Site icon SEN Sustainability & Environment Network

From Japan the organic photovoltaic film that you can wash and wring

organic photovoltaic film

Credits: RIKEN Center for Emergent Matter Science

Maintained 96% of initial performance after 300 contortions in water

Floating photovoltaics is one of the great trends of solar innovation. But what would happen if instead of leaving the cells to float on the surface, we put them directly to soak? Nothing if the device in question is the new organic solar film created by scientists of the Japanese research center Riken. In collaboration with colleagues at the University of Tokyo, experts have developed an ultra-flexible organic photovoltaic that can be folded, pulled and left to soak for hours without a significant loss of initial performance.

read also New efficiency record for flexible solar cells

This is particularly important for the application of the new wearable electronics. Organic solar cells, thanks to their high lightness and flexibility, are better suited than others to be integrated with garments or fabrics. Making them also water resistant therefore becomes an essential element to be able to use them in daily life. It is a pity that, generally, waterproofing involves the insertion of cells inside a thick and rigid encapsulation layer, compromising its elasticity and even output performance.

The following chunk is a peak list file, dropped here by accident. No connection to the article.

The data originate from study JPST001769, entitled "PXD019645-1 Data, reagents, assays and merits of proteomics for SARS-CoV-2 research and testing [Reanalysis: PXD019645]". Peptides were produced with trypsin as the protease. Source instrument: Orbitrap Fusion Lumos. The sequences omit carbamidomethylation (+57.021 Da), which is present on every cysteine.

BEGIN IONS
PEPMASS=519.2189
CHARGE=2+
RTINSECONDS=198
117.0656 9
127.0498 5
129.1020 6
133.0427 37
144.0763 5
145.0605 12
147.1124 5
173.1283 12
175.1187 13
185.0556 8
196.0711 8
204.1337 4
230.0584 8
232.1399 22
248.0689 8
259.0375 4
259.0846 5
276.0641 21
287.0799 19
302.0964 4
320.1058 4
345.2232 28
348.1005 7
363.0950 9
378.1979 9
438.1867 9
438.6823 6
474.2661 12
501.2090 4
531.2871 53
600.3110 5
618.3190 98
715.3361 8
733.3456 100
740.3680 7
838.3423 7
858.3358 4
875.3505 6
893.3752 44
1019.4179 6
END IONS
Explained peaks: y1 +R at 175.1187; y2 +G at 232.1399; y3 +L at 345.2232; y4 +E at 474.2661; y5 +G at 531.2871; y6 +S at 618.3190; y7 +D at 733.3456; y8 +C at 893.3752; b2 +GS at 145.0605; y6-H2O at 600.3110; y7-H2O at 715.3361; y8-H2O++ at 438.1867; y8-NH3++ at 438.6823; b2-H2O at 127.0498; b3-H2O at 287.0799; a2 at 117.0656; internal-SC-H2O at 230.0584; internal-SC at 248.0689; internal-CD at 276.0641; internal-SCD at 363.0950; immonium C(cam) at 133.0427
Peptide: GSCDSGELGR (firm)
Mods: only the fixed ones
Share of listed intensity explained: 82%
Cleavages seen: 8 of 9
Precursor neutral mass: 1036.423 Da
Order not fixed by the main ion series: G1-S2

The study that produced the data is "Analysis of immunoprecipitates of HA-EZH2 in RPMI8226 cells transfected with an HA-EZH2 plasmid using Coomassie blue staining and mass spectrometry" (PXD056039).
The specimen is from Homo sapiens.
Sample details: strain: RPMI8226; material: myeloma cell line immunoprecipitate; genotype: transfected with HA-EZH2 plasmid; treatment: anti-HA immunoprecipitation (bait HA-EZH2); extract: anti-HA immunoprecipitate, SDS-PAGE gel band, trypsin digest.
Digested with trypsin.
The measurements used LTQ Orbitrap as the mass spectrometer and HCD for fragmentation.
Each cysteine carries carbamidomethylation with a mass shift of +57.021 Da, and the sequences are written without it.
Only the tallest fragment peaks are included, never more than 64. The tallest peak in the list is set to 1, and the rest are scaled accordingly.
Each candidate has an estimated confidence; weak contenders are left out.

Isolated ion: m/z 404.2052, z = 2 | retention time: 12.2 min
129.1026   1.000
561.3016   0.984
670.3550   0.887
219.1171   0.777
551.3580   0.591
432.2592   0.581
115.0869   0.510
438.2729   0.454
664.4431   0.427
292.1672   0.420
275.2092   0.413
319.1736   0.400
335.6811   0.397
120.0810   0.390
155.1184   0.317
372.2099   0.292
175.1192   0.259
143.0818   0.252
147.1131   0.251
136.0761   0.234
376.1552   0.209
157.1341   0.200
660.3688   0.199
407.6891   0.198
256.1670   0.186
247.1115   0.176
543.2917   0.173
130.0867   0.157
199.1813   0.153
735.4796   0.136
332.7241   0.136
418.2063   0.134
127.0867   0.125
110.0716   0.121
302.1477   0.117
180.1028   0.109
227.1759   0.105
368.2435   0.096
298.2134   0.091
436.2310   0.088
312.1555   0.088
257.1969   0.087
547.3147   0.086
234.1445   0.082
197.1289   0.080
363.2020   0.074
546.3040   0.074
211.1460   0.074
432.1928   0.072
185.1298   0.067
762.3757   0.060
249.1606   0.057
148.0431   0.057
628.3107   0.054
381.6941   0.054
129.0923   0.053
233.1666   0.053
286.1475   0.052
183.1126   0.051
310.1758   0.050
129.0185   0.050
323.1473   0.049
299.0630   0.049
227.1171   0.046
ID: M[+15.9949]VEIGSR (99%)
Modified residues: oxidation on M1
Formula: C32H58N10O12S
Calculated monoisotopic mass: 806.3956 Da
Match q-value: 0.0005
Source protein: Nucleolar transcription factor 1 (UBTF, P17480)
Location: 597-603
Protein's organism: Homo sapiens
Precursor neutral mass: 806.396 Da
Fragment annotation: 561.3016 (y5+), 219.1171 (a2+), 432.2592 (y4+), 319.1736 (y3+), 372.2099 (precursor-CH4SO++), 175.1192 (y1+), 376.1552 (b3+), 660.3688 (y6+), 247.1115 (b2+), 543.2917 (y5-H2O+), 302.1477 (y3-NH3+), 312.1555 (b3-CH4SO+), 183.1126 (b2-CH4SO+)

The new waterproof organic photovoltaic film

Japanese labor managed to kill two birds with one stone. How? Working on the weak point of permeability or the interface between the active layer and the anode. In detail, the scientists deposited the anodic layer, in this case, a silver electrode, directly on the active layer, creating a better adhesion between the two elements. This close contact ensures a significant impermeability even in case of mechanical deformation.

For the process, the group used a thermal annealing process, exposing their organic photovoltaic film to air at 85 ºC for 24 hours. “It was challenging to form the layer, but we were happy to have made it and eventually we were able to create a film of only 3 micrometers thick,” explains Sixing Xiong, the first author of the article published in Nature Communications.

For the tests the team completely immersed the organic photovoltaic film in water for four hours, discovering that at the end of the test, it still had 89% of its initial efficiency. If subjected to elongation of 30% for 300 times underwater, the performance drops instead only to 96%. As a final test, they put it through a washing machine cycle that the organic solar film brilliantly passed.

Exit mobile version